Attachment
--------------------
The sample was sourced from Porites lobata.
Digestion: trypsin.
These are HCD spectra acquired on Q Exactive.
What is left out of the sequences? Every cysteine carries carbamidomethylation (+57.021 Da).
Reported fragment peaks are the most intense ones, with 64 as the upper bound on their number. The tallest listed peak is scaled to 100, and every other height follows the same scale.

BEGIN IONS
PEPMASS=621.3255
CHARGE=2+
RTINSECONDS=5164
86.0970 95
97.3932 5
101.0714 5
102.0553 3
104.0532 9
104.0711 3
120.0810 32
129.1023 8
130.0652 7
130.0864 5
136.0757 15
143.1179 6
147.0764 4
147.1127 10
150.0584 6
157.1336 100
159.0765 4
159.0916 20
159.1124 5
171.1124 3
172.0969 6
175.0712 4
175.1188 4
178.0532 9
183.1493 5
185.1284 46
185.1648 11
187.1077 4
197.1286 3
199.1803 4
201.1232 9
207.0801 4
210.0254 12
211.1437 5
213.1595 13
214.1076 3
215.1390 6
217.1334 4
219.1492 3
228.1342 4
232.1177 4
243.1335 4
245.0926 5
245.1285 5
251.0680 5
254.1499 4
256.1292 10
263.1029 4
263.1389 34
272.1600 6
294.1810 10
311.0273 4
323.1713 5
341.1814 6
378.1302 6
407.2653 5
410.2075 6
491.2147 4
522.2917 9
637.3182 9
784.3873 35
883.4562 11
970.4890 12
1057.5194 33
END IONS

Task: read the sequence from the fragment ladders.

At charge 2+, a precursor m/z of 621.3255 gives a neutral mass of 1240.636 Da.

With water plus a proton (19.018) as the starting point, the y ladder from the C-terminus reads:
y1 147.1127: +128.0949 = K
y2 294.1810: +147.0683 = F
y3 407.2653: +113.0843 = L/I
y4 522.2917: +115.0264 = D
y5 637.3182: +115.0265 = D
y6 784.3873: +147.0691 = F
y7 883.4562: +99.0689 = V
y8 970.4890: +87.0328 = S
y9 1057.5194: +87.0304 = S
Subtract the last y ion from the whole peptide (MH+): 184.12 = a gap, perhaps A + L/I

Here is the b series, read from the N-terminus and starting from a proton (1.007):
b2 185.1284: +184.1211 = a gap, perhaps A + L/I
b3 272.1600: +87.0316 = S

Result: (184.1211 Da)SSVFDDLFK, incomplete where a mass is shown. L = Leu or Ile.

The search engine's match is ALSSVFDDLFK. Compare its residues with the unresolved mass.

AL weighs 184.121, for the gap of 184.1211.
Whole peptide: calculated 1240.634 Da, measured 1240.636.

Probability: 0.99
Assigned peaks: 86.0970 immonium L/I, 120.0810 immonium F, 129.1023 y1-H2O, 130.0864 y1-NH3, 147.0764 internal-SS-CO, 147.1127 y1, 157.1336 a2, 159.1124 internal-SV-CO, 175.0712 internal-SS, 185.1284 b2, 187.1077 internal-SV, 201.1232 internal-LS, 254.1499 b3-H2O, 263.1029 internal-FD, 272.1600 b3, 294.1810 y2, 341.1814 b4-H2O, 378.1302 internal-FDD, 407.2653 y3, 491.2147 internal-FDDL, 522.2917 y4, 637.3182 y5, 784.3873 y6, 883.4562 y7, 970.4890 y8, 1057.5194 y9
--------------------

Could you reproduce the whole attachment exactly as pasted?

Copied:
The sample was sourced from Porites lobata.
Digestion: trypsin.
These are HCD spectra acquired on Q Exactive.
What is left out of the sequences? Every cysteine carries carbamidomethylation (+57.021 Da).
Reported fragment peaks are the most intense ones, with 64 as the upper bound on their number. The tallest listed peak is scaled to 100, and every other height follows the same scale.

BEGIN IONS
PEPMASS=621.3255
CHARGE=2+
RTINSECONDS=5164
86.0970 95
97.3932 5
101.0714 5
102.0553 3
104.0532 9
104.0711 3
120.0810 32
129.1023 8
130.0652 7
130.0864 5
136.0757 15
143.1179 6
147.0764 4
147.1127 10
150.0584 6
157.1336 100
159.0765 4
159.0916 20
159.1124 5
171.1124 3
172.0969 6
175.0712 4
175.1188 4
178.0532 9
183.1493 5
185.1284 46
185.1648 11
187.1077 4
197.1286 3
199.1803 4
201.1232 9
207.0801 4
210.0254 12
211.1437 5
213.1595 13
214.1076 3
215.1390 6
217.1334 4
219.1492 3
228.1342 4
232.1177 4
243.1335 4
245.0926 5
245.1285 5
251.0680 5
254.1499 4
256.1292 10
263.1029 4
263.1389 34
272.1600 6
294.1810 10
311.0273 4
323.1713 5
341.1814 6
378.1302 6
407.2653 5
410.2075 6
491.2147 4
522.2917 9
637.3182 9
784.3873 35
883.4562 11
970.4890 12
1057.5194 33
END IONS

Task: read the sequence from the fragment ladders.

At charge 2+, a precursor m/z of 621.3255 gives a neutral mass of 1240.636 Da.

With water plus a proton (19.018) as the starting point, the y ladder from the C-terminus reads:
y1 147.1127: +128.0949 = K
y2 294.1810: +147.0683 = F
y3 407.2653: +113.0843 = L/I
y4 522.2917: +115.0264 = D
y5 637.3182: +115.0265 = D
y6 784.3873: +147.0691 = F
y7 883.4562: +99.0689 = V
y8 970.4890: +87.0328 = S
y9 1057.5194: +87.0304 = S
Subtract the last y ion from the whole peptide (MH+): 184.12 = a gap, perhaps A + L/I

Here is the b series, read from the N-terminus and starting from a proton (1.007):
b2 185.1284: +184.1211 = a gap, perhaps A + L/I
b3 272.1600: +87.0316 = S

Result: (184.1211 Da)SSVFDDLFK, incomplete where a mass is shown. L = Leu or Ile.

The search engine's match is ALSSVFDDLFK. Compare its residues with the unresolved mass.

AL weighs 184.121, for the gap of 184.1211.
Whole peptide: calculated 1240.634 Da, measured 1240.636.

Probability: 0.99
Assigned peaks: 86.0970 immonium L/I, 120.0810 immonium F, 129.1023 y1-H2O, 130.0864 y1-NH3, 147.0764 internal-SS-CO, 147.1127 y1, 157.1336 a2, 159.1124 internal-SV-CO, 175.0712 internal-SS, 185.1284 b2, 187.1077 internal-SV, 201.1232 internal-LS, 254.1499 b3-H2O, 263.1029 internal-FD, 272.1600 b3, 294.1810 y2, 341.1814 b4-H2O, 378.1302 internal-FDD, 407.2653 y3, 491.2147 internal-FDDL, 522.2917 y4, 637.3182 y5, 784.3873 y6, 883.4562 y7, 970.4890 y8, 1057.5194 y9